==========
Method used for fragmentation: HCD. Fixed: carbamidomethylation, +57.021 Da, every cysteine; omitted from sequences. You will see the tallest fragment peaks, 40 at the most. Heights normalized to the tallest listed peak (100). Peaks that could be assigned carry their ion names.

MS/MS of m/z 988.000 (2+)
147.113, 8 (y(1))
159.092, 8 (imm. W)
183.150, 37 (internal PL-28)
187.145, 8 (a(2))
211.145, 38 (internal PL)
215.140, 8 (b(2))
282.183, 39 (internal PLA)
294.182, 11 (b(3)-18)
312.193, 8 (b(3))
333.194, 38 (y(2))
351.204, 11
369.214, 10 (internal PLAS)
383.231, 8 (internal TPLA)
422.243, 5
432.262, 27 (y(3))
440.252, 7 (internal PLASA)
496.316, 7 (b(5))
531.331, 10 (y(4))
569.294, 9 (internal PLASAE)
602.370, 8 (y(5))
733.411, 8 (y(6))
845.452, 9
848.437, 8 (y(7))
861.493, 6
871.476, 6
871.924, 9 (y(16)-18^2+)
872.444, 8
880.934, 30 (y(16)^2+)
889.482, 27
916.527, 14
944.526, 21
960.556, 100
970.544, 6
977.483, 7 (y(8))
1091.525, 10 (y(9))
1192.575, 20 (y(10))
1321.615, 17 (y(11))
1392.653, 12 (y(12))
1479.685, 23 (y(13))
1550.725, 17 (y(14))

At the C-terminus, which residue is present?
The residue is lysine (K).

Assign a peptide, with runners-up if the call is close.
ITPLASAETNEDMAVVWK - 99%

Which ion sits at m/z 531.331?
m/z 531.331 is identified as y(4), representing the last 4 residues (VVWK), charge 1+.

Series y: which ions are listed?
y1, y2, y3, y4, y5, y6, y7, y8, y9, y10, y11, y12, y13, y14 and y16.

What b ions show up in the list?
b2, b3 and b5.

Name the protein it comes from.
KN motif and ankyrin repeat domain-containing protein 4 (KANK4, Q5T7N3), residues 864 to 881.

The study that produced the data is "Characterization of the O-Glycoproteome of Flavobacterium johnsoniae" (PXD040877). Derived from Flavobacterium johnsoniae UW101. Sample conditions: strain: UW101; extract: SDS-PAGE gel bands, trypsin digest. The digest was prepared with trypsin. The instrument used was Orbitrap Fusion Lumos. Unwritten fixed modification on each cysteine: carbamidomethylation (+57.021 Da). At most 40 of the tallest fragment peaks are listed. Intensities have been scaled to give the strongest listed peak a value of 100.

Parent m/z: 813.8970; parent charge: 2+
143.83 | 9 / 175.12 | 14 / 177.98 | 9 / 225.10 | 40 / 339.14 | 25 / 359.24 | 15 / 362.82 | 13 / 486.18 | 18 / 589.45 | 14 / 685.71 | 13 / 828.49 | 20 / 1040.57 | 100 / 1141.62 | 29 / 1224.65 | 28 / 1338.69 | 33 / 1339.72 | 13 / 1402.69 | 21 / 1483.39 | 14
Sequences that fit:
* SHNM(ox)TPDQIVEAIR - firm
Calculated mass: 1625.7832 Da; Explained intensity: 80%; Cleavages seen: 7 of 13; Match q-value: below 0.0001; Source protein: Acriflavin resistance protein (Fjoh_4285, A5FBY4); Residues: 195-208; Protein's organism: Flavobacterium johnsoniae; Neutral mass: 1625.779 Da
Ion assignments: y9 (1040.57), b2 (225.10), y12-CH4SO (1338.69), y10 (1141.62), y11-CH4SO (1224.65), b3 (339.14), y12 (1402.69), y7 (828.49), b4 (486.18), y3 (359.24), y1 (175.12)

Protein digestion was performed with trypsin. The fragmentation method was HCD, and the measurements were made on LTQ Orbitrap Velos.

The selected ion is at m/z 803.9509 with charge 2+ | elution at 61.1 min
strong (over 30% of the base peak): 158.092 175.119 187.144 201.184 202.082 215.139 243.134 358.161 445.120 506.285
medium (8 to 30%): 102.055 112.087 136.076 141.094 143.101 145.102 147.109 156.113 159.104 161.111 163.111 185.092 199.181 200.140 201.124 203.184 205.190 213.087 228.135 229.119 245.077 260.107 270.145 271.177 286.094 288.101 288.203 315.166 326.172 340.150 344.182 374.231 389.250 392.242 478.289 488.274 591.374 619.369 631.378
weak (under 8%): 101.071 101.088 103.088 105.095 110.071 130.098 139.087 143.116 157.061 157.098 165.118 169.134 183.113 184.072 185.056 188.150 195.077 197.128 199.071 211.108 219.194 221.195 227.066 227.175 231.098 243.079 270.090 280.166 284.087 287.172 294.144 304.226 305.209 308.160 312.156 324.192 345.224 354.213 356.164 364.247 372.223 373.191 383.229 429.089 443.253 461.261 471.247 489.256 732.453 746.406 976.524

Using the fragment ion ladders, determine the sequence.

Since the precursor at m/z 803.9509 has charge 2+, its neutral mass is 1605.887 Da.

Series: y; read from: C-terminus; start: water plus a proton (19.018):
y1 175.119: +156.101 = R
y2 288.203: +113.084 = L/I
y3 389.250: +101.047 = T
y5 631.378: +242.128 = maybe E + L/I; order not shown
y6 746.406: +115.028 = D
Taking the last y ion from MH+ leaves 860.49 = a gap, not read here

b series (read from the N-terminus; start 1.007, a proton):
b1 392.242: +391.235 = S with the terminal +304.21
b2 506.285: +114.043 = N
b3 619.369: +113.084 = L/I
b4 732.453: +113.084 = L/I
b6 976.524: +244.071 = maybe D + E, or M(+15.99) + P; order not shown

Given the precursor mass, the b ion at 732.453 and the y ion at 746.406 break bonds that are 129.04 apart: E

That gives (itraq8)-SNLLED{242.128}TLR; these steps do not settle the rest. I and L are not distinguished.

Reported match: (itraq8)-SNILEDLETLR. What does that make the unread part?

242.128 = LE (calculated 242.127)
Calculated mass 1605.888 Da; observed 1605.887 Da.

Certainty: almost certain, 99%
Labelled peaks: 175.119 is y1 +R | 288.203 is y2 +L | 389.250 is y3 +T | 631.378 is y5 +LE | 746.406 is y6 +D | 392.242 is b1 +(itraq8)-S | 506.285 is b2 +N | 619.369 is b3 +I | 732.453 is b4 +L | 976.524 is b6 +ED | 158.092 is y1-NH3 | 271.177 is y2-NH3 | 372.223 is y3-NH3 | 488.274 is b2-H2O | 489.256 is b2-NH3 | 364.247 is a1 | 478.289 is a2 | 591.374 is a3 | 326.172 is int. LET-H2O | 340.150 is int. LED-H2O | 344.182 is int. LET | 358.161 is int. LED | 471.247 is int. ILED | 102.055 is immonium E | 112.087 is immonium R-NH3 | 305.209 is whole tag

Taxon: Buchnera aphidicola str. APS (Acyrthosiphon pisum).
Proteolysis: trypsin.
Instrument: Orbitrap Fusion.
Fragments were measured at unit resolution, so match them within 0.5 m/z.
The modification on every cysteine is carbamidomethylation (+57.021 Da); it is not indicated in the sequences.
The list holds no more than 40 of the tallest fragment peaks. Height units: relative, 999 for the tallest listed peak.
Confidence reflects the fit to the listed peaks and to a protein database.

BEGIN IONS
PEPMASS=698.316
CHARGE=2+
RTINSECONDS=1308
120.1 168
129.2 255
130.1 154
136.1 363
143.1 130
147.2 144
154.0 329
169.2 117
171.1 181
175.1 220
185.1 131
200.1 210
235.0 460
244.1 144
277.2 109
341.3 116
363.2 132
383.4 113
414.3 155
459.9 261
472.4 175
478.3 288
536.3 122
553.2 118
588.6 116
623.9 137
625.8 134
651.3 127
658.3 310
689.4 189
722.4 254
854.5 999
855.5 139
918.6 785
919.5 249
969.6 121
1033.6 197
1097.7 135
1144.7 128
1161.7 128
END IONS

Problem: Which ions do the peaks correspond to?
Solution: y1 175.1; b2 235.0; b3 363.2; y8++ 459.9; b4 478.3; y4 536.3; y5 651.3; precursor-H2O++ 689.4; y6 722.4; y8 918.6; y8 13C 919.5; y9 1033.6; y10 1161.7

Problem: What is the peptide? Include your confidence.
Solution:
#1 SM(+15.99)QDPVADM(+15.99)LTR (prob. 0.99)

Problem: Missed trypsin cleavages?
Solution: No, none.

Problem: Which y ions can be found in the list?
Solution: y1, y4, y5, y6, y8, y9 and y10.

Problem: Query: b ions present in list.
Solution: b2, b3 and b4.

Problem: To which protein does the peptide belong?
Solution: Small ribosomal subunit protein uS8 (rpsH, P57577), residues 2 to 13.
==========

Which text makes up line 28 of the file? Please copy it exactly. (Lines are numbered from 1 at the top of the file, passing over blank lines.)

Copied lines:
871.924, 9 (y(16)-18^2+)